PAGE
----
A tug belonging to Holyhead Towing helped pull the ship upright in a 19-hour operation.The luxury vessel had been stuck off Italy’s Tuscany coast since running aground in January last year killing 32 people.The £500m salvage operation was described as one of the largest and most daunting ever undertaken.Holyhead Towing’s tug Afon Cefni was part of the operation to right the vessel. But it was all in a day’s work for the managing director Mark Meade whose fleet of boats operate in more than a dozen countries.
CEBU, Philippines (AP) — As the MV Thomas Aquinas cruised toward Cebu city in the central Philippines, navy marshal Richard Pestillos prepared for a brief stop while some passengers watched a band and others soaked in the night breeze on the deck. Then the scene turned chaotic when the ferry, with 870 passengers and crew, and a cargo ship collided late Friday, ripping a hole in its hull, knocking out its power and causing it to list before rapidly sinking as people screamed, according to Pestillos and other witnesses.”The sea was very calm and we could already see the lights at the pier,” Pestillos told The Associated Press on Sunday by telephone.
An Italian judge began hearing a request Monday to send the former captain of the Costa Concordia and five other ship’s officers to trial over the accident which sank the liner with the loss of 32 lives in January 2012. Prosecutors are seeking to have the 52-year-old captain, Francesco Schettino, tried on charges including manslaughter, causing a shipwreck and abandoning ship.Both Schettino and the ship’s owners Costa Cruises were heavily criticised over both the accident and the chaotic night-time evacuation of more than 4,000 passengers and crew. Costa paid 1 million euros ($1.31 million) to settle potential criminal charges although the payment did not affect civil lawsuits.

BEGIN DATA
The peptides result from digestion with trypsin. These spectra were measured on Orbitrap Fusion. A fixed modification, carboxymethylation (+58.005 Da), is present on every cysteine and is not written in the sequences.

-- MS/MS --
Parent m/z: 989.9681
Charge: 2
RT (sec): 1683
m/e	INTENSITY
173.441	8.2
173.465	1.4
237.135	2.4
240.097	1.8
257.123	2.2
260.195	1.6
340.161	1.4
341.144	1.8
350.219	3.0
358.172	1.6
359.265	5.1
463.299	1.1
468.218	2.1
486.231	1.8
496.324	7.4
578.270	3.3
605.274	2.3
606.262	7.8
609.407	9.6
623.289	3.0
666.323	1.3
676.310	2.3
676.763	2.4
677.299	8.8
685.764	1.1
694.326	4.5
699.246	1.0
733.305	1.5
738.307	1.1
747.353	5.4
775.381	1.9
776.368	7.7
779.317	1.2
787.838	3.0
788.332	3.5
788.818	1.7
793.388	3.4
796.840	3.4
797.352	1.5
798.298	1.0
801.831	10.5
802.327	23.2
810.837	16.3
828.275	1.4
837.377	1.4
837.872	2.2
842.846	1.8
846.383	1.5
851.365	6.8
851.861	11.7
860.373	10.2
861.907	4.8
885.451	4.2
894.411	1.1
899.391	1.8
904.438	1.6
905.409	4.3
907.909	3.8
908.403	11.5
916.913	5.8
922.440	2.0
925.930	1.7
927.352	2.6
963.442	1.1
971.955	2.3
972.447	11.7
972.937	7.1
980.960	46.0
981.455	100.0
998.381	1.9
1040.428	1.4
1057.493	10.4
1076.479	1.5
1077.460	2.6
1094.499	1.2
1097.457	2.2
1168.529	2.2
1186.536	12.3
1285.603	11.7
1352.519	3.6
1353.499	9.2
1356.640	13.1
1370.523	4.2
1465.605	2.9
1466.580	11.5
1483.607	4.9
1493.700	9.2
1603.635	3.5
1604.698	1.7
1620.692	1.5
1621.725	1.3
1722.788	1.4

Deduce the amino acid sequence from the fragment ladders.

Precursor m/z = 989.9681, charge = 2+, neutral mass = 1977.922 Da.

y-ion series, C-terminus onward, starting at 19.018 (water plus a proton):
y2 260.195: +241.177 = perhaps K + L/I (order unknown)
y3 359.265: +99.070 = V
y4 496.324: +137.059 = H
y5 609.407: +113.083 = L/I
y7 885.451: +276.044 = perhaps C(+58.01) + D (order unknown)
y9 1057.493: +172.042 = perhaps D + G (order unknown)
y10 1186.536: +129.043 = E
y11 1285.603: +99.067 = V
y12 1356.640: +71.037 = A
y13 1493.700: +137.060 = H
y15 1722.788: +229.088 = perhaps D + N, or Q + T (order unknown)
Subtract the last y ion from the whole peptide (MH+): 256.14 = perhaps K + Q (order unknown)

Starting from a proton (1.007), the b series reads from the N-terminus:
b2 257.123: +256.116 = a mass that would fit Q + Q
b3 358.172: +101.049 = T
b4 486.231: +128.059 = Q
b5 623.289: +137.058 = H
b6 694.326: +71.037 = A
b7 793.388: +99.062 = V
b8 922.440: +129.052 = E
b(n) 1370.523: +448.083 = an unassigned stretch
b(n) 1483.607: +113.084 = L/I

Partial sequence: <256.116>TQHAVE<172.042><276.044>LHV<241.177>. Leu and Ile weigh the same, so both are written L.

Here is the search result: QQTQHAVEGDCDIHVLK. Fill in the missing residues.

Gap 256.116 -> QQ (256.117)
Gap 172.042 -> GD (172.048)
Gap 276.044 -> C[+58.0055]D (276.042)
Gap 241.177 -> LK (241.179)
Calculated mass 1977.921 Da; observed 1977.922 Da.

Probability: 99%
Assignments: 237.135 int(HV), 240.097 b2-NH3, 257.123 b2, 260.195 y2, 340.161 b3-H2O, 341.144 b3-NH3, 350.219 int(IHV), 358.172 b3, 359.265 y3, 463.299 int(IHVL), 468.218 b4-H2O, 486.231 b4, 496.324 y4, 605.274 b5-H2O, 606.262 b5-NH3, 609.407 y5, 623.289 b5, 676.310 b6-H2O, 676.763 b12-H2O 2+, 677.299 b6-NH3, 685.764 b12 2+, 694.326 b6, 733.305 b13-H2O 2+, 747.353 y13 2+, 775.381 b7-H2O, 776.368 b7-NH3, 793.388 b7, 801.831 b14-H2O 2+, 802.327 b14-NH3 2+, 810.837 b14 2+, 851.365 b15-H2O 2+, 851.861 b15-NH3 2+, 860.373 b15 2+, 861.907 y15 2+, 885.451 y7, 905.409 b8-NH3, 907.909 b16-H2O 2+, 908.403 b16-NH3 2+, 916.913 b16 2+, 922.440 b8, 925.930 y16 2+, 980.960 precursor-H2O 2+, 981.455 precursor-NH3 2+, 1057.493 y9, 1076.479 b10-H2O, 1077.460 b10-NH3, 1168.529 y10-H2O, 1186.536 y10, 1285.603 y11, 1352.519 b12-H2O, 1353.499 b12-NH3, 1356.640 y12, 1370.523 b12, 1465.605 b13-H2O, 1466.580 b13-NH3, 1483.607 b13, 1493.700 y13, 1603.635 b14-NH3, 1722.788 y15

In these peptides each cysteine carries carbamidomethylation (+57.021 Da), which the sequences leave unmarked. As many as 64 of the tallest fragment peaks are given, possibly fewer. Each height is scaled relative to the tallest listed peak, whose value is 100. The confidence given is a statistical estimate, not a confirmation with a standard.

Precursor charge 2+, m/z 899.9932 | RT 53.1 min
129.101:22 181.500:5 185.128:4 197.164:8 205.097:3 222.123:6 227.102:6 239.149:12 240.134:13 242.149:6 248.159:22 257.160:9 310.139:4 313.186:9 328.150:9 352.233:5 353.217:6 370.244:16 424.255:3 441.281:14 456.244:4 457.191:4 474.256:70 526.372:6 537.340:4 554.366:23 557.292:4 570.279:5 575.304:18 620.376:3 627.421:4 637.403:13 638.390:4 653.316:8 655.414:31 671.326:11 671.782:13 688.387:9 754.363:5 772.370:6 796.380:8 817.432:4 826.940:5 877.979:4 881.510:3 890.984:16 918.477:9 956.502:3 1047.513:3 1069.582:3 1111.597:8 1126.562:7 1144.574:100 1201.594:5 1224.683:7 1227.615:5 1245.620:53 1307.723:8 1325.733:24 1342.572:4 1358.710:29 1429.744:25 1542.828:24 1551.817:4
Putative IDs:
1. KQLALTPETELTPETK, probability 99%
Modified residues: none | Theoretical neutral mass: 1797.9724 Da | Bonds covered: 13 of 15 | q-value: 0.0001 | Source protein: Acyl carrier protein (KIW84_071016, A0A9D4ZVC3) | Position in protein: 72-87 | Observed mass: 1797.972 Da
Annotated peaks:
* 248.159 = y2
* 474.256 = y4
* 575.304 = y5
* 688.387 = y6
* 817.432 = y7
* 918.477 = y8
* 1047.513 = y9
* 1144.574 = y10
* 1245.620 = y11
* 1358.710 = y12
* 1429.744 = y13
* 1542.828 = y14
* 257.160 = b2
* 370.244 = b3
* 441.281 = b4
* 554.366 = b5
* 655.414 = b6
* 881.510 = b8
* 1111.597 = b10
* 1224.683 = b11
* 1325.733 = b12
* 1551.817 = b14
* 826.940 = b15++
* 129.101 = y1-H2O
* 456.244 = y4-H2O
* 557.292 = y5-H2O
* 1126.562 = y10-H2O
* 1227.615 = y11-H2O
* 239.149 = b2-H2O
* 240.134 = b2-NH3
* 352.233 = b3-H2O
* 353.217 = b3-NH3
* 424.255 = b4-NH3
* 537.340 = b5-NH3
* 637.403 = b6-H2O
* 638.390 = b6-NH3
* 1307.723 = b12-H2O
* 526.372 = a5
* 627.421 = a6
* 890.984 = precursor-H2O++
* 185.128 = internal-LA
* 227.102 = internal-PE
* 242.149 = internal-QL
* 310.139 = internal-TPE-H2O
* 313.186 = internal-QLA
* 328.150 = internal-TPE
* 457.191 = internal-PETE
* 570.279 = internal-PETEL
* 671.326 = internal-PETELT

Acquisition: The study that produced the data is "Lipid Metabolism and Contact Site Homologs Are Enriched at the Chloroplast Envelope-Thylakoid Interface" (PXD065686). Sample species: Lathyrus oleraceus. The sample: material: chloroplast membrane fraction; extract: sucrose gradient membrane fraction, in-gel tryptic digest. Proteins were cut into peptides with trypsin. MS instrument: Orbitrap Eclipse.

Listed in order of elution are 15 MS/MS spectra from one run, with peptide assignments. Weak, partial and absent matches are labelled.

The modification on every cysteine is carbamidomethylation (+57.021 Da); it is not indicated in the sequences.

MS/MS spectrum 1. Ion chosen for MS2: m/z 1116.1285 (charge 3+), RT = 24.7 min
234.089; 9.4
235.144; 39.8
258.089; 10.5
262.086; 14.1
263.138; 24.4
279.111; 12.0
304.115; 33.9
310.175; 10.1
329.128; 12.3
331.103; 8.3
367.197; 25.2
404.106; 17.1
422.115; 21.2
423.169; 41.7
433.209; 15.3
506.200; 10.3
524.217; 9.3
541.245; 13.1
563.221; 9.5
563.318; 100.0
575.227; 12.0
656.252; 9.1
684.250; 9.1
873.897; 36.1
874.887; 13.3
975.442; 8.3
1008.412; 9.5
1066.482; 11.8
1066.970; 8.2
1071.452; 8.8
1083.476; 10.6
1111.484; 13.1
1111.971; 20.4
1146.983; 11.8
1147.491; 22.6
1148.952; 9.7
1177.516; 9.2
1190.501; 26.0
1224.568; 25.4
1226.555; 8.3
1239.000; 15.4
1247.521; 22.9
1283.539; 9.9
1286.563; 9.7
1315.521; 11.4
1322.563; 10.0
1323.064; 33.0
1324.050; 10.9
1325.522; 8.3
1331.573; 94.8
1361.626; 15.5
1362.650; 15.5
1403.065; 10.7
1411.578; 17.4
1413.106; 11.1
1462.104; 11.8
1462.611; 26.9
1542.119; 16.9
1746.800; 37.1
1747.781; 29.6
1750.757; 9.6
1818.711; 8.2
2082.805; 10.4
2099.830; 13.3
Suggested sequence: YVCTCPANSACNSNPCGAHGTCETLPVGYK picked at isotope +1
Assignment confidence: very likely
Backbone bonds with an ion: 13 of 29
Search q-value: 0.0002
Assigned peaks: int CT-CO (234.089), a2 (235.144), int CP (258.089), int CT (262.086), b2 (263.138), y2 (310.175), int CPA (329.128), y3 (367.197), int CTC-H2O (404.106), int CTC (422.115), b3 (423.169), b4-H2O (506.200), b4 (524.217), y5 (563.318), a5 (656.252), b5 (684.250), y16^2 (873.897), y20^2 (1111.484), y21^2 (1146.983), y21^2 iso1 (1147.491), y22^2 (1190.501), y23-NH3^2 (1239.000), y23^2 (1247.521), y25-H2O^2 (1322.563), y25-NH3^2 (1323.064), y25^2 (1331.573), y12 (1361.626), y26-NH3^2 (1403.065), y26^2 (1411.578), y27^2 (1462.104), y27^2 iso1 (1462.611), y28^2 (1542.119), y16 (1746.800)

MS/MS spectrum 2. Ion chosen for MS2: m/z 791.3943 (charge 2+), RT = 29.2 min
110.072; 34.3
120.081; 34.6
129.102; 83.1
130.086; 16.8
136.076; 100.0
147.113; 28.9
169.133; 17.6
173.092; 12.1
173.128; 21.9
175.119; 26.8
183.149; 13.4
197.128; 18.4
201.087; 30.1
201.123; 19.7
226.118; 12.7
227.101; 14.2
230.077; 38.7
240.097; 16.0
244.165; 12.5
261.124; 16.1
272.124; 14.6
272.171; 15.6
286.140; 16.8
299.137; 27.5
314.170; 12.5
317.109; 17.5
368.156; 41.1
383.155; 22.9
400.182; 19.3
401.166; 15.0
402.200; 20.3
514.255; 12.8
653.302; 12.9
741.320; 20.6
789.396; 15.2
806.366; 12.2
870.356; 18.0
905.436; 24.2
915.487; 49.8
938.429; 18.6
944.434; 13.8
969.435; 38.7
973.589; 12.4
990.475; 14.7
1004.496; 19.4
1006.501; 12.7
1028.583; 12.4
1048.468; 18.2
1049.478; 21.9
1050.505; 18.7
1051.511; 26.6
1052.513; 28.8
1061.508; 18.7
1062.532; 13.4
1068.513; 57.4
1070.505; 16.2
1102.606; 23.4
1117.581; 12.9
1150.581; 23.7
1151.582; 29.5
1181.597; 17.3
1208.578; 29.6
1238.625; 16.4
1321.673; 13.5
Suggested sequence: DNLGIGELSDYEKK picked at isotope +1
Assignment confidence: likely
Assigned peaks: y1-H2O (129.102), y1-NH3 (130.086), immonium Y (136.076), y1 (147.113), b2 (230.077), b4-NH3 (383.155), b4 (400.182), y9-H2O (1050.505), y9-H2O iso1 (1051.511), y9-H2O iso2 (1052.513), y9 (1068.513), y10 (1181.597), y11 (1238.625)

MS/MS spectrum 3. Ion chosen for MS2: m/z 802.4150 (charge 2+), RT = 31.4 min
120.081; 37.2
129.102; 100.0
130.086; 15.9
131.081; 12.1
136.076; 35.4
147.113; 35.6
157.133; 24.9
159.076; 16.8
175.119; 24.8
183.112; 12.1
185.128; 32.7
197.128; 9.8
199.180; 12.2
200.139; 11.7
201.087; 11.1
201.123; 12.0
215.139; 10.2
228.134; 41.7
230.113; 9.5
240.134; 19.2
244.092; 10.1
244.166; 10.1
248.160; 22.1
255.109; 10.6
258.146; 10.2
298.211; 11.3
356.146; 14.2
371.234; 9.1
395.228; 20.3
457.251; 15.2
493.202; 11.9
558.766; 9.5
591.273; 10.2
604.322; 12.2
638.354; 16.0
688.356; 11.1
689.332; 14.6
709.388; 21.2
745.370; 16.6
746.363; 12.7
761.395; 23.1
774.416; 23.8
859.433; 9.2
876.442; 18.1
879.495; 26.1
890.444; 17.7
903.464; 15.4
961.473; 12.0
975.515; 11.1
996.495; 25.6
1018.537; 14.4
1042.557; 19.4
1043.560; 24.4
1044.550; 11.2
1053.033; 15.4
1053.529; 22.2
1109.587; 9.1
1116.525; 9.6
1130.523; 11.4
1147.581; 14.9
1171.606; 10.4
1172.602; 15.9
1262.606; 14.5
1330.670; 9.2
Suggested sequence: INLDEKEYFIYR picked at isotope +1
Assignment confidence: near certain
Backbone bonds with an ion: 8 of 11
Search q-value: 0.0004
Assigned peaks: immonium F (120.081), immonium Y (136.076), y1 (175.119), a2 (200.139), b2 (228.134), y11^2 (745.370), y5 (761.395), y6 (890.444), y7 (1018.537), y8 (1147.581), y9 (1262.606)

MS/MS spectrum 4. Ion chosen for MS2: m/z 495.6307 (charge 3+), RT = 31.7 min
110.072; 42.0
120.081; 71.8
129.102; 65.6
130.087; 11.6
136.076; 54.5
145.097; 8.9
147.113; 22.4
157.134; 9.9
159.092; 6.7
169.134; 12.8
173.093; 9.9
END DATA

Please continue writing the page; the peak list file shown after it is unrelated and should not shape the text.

Survivors of the Costa Concordia disaster marked the first anniversary of the capsized cruise ship that left 32 dead. “After a year we are still traumatized,” said Violet Morreau, a survivor from France. Survivors of the Costa Concordia disaster and relatives of the 32 people who died returned to the Italian island of Giglio on Sunday to mark one year since the luxury cruise liner capsized.A boat ferried the visitors close to where the 290-metre-long (950 ft) ship hit rocks before keeling over on its side off the Tuscan island, where it still lies now.
Christian Science Monitor
It has lain like a great white whale in the crystal clear waters off the Italian island of Giglio for nine months, but a new, crucial phase to remove the capsized Costa Concordia cruise ship is about to swing into action. A multinational team of more than 450 specialists, including 60 scuba divers, has almost completed the stabilization of the 950-foot long vessel, anchoring it to the rocky sea shore with four massive cables looped beneath its belly.
Key information about the capsizing of the Costa Concordia cruise ship is being handed over to a panel of experts during a pre-trial hearing in Italy. At least 30 people are believed to have died when the ship struck rocks off the Tuscan coast on January 13. Captain Francesco Schettino denies accusations of manslaughter, causing a shipwreck and abandoning ship before all those aboard were evacuated. Read More
By Alan Johnston BBC News, Italy Ahead of the pre-trial hearing, Costa Concordia captain Francesco Schettino was said by his family to be both depressed and afraid. His brother-in-law, Maurilio Russo, said the captain was suffering in the knowledge that lives had been lost and was particularly affected by the death of the youngest victim, five-year-old Dayana Arlotti. Read More
It is from the same fleet as the Costa Concordia, which sank off the Italian coast in January, killing 32 people. Italian investigators were waiting at Victoria port when the ship docked to question the crew. The Costa Allegra’s captain Nicolo Alba said passengers “were never in any danger”.Chris, one of over 1,000 passengers who stepped ashore, said those on board “thought the worst had happened”. Read More